I am not sure what the claim in the textbook means, and have been unable to find any other reference to support or explain it. Headnotes are always “presumptively correct” in the sense that they are professionally authored, so you can generally presume them to be correct, unless they conflict with the full text of the decision. But I’m not aware of any statute or case law that creates a formal presumption in relation to headnotes. Perhaps you could write to the author and ask if that’s what she means.
What is unique about England and Wales, as the origin of the common law and the associated tradition of law reporting, is the preeminence of the Incorporated Council of Law Reporting. The ICLR was established in 1865 and publishes all official law reports in England and Wales. Arguably unlike the official or authorised reports of other common law jurisdictions, the ICLR’s reports are considered to be more authoritative even than the judgment published by the court itself. The ICLR’s website explains:
However important the case, the transcript of a judgment does not have the same value, as a record of the decision contained in it, as a full text law report. Where, therefore, a law report is available, particularly where the case has been reported in one of the official series, The Law Reports, published by ICLR, it must be cited and referred to in that version in preference for any other: see Practice Direction (Citation of Authorities)  1 WLR 780 … the combination of a summary report and a transcript does not enjoy the same status as a full text law report where one is available, for reasons which will become clear once one appreciates the amount of careful editorial work that goes into preparing the full report.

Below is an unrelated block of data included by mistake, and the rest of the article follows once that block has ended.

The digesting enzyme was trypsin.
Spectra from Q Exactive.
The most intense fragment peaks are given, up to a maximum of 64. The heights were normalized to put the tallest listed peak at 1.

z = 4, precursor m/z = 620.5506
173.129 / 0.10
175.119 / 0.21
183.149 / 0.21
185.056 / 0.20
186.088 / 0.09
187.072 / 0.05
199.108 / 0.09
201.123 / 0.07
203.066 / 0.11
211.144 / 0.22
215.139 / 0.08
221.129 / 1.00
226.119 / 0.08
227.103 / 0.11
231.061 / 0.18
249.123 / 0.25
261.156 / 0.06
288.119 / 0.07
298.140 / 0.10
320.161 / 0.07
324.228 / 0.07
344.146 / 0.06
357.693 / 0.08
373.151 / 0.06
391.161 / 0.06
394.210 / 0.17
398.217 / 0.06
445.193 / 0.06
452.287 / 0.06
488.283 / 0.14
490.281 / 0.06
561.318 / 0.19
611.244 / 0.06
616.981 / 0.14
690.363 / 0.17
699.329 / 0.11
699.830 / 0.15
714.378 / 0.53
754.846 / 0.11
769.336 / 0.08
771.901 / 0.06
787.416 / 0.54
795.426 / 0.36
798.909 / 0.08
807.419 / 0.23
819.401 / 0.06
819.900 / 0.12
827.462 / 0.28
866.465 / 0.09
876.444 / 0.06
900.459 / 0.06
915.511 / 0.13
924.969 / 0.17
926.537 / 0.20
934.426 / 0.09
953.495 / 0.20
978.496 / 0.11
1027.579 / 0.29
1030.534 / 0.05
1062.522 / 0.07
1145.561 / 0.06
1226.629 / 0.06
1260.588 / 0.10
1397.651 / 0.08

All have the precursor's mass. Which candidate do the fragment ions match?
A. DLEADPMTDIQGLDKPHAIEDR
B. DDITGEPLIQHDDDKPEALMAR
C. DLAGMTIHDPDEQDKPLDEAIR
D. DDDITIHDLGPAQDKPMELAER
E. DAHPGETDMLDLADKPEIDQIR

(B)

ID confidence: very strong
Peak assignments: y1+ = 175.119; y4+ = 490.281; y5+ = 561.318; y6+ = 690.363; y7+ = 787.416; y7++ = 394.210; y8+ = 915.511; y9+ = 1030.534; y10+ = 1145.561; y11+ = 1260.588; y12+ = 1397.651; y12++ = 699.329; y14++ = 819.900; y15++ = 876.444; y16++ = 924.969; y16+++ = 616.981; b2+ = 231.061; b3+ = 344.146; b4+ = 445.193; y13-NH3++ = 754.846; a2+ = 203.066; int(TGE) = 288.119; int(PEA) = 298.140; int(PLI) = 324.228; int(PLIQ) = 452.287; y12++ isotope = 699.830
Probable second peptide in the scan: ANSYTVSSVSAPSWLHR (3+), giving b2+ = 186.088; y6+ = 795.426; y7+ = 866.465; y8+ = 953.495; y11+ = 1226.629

In other jurisdictions, the official law reports are treated with less reverence, although it is still normal for courts to require them to be cited in preference to primary sources such as slip opinions. Nonetheless, further down the page the ICLR makes clear that the full text of the judgment takes primacy over the headnote, just as in other jurisdictions:
Although the headnote adds value to the report of a judgment, it is the judgment itself which sets the precedent and binds subsequent decision-makers.
Nevertheless, a good headnote is a work of meticulous legal draftsmanship and can withstand the closest of textual scrutiny. Accuracy is all. Make the proposition too general, and the principle appears either so watered down as to be meaningless or, more dangerously, misleadingly wide in its application. Draw it too narrowly, and it fails to express the principle on which the court based its decision. At its best, a headnote is a precious distillation – the single malt of legal learning.